GJAE 63 (2014), Number 4
Guest editors: Justus Wesseler (Wageningen University, the Netherlands), David Zilberman (UC Berkeley, USA), Martin Banse (Thünen Institute, Braunschweig, Germany)
Understanding the responses by different societal groups including biotechnology companies, governmental agencies, media and NGOs towards new technologies for the bioeconomy is of importance considering the economic relevance of the sector. The importance of the issue recently increased within the Transatlantic Trade and Investment Partnership (TTIP) negotiations, the debate on GMO labelling within the US and about the environmental sustainability of biofuels in the EU, and the research allocation choices of research intensive private sector companies such as Bayer, BASF, and Novozyme.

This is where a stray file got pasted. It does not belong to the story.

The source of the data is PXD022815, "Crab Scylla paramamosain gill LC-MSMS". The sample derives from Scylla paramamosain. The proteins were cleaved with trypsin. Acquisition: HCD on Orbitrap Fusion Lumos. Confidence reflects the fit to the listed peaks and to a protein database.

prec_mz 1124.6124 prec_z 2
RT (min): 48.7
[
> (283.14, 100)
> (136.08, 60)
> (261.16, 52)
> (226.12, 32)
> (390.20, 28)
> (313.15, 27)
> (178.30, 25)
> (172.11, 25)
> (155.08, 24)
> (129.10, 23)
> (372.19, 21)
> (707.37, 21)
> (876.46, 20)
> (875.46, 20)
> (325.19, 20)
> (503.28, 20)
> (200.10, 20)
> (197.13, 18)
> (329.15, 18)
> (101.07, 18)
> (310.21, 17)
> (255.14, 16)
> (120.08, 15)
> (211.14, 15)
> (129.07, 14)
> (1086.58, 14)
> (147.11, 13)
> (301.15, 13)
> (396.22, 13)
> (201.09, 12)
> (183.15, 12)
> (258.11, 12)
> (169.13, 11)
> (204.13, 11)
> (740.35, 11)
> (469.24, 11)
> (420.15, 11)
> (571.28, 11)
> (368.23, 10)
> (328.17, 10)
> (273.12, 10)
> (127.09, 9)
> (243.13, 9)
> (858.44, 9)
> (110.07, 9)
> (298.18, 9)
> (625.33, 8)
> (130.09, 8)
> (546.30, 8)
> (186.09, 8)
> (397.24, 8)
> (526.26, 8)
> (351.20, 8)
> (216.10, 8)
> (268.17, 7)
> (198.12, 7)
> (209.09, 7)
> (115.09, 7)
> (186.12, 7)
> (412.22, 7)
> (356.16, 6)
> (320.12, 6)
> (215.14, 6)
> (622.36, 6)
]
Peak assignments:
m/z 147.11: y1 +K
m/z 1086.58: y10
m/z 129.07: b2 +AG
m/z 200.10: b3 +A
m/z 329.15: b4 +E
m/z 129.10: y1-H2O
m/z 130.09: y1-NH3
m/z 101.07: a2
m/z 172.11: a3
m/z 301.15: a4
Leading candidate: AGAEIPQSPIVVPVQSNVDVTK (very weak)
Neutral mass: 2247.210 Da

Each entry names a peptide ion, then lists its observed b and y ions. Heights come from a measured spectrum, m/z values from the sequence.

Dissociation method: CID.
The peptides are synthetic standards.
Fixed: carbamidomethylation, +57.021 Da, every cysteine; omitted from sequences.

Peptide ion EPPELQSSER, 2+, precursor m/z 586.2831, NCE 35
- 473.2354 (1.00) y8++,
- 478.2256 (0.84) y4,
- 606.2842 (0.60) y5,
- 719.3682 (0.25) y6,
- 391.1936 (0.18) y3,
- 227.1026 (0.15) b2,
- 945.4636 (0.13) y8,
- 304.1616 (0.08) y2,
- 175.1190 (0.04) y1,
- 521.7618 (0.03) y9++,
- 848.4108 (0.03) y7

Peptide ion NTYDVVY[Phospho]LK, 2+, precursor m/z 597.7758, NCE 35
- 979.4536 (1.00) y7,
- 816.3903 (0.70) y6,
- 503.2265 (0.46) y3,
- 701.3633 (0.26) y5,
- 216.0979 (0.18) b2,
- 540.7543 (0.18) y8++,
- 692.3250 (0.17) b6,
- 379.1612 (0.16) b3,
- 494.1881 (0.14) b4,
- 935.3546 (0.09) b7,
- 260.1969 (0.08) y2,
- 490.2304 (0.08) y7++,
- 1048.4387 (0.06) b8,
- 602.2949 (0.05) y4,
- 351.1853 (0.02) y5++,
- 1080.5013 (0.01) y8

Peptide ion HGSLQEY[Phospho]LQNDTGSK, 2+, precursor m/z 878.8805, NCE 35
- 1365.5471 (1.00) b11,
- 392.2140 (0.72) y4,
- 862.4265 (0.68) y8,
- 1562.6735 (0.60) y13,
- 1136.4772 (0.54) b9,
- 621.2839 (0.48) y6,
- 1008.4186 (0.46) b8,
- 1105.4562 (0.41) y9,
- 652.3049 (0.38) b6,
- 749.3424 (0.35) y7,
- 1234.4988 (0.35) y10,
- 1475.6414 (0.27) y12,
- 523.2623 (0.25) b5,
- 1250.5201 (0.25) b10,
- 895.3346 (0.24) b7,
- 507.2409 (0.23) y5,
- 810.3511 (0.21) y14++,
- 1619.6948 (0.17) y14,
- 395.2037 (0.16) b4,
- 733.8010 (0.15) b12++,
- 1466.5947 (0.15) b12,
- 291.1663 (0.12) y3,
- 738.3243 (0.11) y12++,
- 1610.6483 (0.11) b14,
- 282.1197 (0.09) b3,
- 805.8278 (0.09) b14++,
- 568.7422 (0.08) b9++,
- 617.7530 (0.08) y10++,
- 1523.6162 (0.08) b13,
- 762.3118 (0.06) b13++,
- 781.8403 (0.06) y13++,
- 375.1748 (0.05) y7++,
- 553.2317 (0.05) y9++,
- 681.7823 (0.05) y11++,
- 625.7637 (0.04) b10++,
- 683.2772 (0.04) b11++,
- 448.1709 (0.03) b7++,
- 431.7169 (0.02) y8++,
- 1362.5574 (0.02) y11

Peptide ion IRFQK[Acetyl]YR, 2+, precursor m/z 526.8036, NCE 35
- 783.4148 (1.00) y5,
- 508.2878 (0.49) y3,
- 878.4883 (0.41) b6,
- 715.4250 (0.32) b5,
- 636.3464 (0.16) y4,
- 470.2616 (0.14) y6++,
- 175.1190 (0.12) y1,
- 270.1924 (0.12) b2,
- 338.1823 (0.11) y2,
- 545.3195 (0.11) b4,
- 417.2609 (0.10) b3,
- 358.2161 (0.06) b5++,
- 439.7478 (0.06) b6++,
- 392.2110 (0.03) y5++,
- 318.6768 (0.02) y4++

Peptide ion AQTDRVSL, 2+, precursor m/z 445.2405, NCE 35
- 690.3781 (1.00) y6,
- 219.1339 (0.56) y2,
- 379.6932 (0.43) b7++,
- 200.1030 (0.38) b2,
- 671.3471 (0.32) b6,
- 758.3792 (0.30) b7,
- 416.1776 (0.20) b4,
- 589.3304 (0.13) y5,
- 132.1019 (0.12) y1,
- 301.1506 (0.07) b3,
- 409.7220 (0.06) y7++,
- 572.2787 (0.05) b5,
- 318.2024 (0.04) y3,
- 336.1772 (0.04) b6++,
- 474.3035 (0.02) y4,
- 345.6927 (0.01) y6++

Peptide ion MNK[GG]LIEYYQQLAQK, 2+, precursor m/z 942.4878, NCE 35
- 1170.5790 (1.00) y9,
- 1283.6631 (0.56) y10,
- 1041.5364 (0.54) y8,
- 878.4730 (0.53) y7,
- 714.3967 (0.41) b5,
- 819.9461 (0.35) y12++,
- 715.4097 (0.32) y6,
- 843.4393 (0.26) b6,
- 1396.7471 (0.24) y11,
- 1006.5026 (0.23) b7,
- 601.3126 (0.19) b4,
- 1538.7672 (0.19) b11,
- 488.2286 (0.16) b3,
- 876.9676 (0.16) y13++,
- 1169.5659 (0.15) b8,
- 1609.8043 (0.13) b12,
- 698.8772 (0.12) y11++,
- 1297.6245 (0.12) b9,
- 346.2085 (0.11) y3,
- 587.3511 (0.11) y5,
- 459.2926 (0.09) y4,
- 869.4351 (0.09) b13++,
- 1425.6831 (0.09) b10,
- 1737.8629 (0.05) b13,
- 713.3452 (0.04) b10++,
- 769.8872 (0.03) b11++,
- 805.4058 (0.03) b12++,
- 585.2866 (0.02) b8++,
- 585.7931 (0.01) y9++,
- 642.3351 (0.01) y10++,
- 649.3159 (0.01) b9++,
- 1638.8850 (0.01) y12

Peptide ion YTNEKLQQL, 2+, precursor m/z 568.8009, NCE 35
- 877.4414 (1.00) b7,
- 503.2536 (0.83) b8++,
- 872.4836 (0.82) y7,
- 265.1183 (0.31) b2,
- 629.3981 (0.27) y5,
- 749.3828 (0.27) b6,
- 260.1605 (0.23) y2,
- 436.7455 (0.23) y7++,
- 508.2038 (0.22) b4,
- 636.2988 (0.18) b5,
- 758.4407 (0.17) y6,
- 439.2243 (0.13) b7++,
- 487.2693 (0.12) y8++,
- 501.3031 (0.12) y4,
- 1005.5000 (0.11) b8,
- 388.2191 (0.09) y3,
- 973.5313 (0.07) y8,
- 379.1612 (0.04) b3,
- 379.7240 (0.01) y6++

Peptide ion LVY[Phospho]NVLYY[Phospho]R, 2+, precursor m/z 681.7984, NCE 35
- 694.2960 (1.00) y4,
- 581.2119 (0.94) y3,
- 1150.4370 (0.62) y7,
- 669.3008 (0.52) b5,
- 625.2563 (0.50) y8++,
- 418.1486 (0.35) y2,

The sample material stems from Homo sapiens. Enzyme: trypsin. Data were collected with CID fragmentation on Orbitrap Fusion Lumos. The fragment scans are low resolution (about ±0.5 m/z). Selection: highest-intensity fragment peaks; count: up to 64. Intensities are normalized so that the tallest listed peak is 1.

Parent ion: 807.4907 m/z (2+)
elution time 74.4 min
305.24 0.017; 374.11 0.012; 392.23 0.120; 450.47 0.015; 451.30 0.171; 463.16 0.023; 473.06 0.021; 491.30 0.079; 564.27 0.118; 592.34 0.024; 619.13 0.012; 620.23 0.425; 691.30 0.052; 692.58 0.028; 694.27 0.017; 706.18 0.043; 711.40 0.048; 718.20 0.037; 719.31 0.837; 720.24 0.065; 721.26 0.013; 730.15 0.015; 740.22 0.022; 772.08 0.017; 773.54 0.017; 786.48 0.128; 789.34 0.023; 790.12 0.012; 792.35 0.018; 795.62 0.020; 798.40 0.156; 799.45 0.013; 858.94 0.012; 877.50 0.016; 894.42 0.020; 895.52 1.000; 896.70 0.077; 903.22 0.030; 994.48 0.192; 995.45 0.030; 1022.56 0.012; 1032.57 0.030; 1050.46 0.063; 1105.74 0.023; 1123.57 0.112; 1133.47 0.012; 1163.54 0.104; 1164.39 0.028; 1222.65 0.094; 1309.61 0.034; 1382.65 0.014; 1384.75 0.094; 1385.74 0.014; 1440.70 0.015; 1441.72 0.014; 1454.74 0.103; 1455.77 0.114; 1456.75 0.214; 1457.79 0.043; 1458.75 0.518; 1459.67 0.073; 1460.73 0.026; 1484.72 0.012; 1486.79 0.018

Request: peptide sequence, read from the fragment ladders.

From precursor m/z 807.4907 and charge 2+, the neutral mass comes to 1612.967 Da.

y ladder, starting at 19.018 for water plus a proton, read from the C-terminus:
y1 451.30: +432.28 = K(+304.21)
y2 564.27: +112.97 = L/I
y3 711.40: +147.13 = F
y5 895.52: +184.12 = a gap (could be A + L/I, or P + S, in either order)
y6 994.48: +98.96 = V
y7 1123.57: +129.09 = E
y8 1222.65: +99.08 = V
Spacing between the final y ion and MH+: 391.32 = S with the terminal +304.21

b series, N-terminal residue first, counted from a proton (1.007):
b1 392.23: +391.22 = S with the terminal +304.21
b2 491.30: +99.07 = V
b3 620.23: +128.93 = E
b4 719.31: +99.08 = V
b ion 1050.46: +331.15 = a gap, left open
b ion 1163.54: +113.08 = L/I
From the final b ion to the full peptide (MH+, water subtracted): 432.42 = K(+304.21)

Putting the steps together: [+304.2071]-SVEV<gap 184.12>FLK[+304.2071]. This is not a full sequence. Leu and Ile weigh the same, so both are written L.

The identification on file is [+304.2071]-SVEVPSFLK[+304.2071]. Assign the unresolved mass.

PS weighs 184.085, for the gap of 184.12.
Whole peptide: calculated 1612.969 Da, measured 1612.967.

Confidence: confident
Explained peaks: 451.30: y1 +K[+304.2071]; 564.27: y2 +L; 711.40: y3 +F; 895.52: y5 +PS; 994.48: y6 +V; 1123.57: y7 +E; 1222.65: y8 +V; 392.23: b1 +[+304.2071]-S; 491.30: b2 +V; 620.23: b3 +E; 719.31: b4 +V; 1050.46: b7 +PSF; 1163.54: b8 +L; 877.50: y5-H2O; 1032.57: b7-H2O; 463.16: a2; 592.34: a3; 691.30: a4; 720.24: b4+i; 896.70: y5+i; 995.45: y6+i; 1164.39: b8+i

Much of the political economy literature on the introduction of a new technology applies static models to analyse the introduction of regulations. However, a dynamic political-economy framework seems to be more appropriate to capture the evolution of regulations on contested technologies to advance our understanding about the driving forces of regulations, the incentives of different stakeholder groups, and the related benefits and costs and their distribution over time and space.
This special issue invites in particular papers that address the responses by different societal group from a dynamic political economy perspective. The focus will be on theoretical models and empirical analyses.